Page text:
Social inequalities in climate change-attributed impacts of Hurricane Harvey

Climate change 25.08.2022

New research estimates that climate change increased the number of properties flooded during Hurricane Harvey by up to 50%, disproportionately impacting disadvantaged, minority communities

Recent extreme weather events clearly highlight the growing influence of climate change on catastrophes

Fathom’s research suggests that severe flash flooding (pluvial) events will increase drastically, including those driven by hurricanes.

Attribution science allows us to estimate the impact of climate change on specific events using factual and counterfactual simulations of floods.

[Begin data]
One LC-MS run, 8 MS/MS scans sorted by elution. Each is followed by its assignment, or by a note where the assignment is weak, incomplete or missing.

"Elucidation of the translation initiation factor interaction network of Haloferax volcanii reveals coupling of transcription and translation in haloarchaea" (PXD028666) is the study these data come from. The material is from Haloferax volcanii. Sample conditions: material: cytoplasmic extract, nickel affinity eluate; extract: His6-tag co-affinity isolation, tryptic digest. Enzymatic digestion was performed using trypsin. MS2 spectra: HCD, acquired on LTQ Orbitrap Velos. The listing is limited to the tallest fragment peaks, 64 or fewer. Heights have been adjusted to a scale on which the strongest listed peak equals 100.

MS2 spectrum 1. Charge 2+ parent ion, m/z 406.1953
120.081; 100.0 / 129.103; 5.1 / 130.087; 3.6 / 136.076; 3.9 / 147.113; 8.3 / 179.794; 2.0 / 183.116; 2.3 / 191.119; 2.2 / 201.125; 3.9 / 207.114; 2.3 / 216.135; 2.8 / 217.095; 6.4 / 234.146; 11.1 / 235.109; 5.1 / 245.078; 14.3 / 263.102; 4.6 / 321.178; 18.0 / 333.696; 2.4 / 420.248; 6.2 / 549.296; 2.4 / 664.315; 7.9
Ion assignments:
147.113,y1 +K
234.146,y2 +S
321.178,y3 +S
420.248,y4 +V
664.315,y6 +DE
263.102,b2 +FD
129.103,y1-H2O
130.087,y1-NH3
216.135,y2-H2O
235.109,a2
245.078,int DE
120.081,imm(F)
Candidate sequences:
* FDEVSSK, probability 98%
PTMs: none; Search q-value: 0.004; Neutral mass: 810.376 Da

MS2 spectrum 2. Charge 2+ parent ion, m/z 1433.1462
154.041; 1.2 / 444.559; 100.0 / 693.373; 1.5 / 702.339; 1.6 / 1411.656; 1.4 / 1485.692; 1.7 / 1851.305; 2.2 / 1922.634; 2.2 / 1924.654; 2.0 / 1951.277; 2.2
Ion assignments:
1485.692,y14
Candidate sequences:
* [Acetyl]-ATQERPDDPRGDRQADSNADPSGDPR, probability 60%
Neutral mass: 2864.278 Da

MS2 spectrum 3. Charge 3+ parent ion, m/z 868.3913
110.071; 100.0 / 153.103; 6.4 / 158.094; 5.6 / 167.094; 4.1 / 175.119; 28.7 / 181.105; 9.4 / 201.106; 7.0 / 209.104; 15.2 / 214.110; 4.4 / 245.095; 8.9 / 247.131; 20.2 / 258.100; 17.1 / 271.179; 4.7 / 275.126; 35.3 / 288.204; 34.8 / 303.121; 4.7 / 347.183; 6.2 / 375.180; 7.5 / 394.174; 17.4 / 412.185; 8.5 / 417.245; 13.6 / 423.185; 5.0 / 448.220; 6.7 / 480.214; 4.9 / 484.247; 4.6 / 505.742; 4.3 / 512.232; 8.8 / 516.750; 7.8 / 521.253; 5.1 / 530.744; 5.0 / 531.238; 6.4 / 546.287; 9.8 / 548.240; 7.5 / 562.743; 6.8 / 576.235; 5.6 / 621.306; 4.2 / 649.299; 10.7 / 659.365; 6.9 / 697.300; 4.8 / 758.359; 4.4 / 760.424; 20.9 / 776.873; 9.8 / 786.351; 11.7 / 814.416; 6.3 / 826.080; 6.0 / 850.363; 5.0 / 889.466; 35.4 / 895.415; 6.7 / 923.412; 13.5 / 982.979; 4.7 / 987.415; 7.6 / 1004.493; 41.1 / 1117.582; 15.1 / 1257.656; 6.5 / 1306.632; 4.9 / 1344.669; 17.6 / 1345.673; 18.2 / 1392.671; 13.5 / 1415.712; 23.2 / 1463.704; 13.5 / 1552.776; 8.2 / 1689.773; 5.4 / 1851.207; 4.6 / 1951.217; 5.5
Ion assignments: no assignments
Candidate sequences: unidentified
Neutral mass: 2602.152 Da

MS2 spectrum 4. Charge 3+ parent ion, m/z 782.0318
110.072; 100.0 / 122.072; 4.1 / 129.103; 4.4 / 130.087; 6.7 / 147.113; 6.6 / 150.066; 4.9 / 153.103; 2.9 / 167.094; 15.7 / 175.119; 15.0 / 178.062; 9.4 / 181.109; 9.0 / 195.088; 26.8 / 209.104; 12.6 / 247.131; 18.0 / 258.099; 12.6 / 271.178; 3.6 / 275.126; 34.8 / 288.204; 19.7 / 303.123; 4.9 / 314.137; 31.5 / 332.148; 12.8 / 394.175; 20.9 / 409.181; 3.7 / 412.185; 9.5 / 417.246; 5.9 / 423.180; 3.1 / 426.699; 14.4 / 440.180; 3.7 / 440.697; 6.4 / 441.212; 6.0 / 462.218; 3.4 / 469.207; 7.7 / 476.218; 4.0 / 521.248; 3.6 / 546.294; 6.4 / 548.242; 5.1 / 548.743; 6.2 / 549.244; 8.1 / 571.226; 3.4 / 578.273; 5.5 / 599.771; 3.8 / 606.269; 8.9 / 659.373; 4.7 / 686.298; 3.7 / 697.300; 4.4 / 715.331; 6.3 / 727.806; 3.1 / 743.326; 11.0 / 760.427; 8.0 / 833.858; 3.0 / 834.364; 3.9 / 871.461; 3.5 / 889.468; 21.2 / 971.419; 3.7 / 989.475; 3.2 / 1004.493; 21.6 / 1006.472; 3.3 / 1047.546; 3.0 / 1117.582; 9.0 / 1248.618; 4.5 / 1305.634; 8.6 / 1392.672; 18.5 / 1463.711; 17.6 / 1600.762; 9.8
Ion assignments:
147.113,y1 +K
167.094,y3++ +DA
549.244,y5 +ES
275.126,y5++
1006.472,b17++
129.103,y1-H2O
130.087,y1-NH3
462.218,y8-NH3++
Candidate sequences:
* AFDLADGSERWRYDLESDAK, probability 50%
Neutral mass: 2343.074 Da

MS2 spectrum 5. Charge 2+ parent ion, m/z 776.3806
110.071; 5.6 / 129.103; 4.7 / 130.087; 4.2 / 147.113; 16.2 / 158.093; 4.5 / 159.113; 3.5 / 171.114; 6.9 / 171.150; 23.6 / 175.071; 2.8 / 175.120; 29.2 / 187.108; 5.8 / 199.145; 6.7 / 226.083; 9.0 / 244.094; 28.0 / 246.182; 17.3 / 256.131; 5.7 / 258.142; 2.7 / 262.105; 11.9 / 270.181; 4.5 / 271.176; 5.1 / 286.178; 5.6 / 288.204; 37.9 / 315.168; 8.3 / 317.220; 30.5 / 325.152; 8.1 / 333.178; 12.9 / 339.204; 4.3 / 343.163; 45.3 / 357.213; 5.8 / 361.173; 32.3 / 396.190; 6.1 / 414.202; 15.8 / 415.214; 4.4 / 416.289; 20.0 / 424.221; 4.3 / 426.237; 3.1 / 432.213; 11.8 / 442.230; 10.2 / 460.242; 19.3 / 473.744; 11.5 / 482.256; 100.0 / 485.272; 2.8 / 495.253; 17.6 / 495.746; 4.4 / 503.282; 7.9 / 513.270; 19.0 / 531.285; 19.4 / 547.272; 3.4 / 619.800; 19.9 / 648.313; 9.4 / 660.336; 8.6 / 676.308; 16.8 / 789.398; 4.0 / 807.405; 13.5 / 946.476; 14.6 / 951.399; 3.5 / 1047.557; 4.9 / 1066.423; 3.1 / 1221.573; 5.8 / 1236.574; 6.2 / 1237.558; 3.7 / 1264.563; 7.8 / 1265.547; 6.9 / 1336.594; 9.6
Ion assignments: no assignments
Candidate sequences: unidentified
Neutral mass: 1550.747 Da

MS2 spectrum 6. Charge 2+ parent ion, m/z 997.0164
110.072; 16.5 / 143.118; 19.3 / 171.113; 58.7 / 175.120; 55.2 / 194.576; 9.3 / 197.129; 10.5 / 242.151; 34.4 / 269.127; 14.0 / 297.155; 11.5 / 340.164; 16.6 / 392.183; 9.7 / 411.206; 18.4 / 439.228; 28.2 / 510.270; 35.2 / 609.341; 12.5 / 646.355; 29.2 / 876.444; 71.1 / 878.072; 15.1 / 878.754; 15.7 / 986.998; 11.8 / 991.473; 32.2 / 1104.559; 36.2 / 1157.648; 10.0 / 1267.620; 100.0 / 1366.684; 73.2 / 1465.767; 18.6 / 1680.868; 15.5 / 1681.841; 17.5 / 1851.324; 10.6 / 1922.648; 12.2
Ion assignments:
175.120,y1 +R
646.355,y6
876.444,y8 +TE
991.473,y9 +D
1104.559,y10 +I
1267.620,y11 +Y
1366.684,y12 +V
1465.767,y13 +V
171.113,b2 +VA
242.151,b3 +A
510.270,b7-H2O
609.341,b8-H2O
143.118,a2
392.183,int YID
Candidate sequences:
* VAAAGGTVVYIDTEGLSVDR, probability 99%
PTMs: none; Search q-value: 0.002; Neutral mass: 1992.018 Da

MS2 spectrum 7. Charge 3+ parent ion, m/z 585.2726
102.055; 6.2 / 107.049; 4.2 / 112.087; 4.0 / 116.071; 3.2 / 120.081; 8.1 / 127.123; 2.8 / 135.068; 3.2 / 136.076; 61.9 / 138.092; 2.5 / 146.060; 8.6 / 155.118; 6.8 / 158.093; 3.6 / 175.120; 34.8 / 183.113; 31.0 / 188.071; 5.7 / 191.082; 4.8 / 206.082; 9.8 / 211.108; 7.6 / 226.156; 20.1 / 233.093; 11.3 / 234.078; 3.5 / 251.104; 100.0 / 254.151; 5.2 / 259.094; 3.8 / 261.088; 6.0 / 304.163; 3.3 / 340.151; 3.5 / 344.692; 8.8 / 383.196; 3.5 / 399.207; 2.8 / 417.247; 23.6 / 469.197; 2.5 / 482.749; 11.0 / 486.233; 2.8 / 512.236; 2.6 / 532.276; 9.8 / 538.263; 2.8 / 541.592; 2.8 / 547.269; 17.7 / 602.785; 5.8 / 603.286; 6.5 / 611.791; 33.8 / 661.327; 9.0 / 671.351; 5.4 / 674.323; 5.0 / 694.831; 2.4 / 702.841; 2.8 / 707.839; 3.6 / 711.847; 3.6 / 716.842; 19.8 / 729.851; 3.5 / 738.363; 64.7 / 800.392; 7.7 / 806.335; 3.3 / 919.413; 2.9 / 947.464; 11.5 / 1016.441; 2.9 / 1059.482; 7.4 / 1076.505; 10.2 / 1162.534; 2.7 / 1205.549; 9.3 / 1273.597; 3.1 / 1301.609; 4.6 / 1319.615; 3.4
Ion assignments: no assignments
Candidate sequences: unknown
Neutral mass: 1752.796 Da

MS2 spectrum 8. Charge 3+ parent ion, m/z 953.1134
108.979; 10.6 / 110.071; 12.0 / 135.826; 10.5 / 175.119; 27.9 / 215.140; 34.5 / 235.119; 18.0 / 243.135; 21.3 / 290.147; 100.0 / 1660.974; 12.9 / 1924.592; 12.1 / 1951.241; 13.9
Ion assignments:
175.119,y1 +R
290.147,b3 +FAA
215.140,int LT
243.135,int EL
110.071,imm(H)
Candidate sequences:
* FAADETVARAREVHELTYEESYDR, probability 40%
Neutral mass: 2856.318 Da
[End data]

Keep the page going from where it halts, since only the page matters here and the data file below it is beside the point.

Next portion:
This research, led by Dr. Kevin Smiley of Louisiana State University, uses data from Fathom-US 2.0 to examine the damage caused by Hurricane Harvey when it hit Texas in 2017. The authors find that 30 to 50% of flooded properties would not have flooded if it were not for human-caused climate change. 

Of this, climate-induced damages disproportionately impacted low-income Latina/x/o neighbourhoods outside FEMA’s 100-year floodplain.

It is estimated that between 30 to 50% of properties that flooded, were a consequence of human-induced climate change.
Each hexagonal bin symbolizes the number of residential buildings that would not have flooded without the added impact of climate change in Harris County, Texas during Hurricane Harvey. Taken from:

Head to Nature Communications for the full paper